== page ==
Any plant tissue or plant cells capable of subsequent clonal propagation, whether by organogenesis or embryogenesis, may be transformed with an expression vector of the present invention. The term ‘organogenesis’ means a process by which shoots and roots are developed sequentially from meristematic centers; the term ‘embryogenesis’ means a process by which shoots and roots develop together in a concerted fashion (not sequentially), whether from somatic cells or gametes. The particular tissue chosen will vary depending on the clonal propagation systems available for, and best suited to, the particular species being transformed. Exemplary tissue targets include protoplasts, leaf disks, pollen, embryos, cotyledons, hypocotyls, megagametophytes, callus tissue, existing meristematic tissue (e.g. apical meristems, axillary buds, and root meristems), and induced meristem tissue (e.g., cotyledon meristem and hypocotyls meristem).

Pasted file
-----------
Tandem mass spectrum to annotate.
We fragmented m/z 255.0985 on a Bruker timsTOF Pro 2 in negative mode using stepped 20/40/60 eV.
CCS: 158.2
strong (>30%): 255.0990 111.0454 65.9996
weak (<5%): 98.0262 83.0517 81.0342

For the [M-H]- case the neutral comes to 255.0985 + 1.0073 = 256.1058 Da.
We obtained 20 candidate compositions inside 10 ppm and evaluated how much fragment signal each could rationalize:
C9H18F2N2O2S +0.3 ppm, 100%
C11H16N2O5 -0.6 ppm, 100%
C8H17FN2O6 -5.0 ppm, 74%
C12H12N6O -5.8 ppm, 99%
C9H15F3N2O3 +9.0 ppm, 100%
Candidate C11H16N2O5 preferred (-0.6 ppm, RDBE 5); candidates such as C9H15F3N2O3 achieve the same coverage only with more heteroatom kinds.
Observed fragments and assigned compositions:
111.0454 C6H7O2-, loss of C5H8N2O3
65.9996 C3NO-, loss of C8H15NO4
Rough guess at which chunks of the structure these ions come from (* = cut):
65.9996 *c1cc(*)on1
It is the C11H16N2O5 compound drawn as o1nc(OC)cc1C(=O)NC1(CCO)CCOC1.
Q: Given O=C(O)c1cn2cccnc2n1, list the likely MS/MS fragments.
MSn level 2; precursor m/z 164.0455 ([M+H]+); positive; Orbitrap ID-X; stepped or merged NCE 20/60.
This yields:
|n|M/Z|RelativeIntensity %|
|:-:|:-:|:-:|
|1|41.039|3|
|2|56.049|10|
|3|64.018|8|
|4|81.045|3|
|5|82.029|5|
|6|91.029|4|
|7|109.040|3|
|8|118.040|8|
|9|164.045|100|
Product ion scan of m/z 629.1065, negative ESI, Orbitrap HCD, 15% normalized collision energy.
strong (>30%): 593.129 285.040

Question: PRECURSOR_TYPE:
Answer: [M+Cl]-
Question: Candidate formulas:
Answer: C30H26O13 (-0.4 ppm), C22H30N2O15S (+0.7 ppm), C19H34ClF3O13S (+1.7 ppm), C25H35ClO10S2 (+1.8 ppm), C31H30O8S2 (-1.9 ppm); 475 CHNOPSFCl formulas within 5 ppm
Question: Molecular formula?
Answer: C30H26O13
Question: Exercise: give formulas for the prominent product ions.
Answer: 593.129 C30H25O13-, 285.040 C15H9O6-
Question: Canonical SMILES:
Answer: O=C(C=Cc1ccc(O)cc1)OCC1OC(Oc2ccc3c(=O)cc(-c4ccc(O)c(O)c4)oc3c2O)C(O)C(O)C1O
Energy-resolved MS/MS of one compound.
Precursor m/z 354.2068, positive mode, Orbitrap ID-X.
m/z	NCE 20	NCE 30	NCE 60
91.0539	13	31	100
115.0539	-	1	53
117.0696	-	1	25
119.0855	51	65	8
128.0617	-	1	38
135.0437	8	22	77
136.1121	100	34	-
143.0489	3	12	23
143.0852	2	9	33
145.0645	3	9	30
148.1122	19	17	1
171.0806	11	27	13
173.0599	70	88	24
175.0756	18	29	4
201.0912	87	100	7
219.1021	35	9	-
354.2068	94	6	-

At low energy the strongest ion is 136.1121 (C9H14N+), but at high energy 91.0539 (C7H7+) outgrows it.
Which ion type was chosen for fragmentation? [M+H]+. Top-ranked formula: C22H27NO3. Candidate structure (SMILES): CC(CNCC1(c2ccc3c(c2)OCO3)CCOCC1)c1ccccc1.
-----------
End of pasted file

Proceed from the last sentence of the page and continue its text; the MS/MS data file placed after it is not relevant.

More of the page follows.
These plants may include, but not limited to, plants or plant cells of agronomically important crops, such as plants from the Pisum family such as peas, family of Brassicae, such as green cabbage, Brussel sprouts, cauliflower, the family of Phaseolus such as barlotti beans, green beans, kidney beans, the family of Spinacea such as spinach, the family of Solanaceae such as potato and tomato, the family of Daucus, such as carrots, family of Capsicum such as green and red pepper, and the family of Ribesiaceae such as strawberries, blackberries, raspberries, black currant and edible grasses from the family of Gramineae such as maize, and citrus fruit for example from the family of Rutaceae such as lemon, orange, tangerine, or from the apple family. Also preferred are oil producing plants such as sunflower, soybean and rape. Also preferred are plants which can form the basis of an infusion such as black tea leaves, green tea leaves, jasmine tea leaves. It is also understood that the invention may be applied to plants that produce valuable compounds. Examples of such plants include, but not limited to, Papaver spp., Rauwolfia spp., Taxus spp., Cinchona spp., Eschscholtzia californica, Camptotheca acuminata, Hyoscyamus spp., Berberis spp., Coptis spp., Datura spp., Atropa spp., Thalictrum spp., Peganum spp.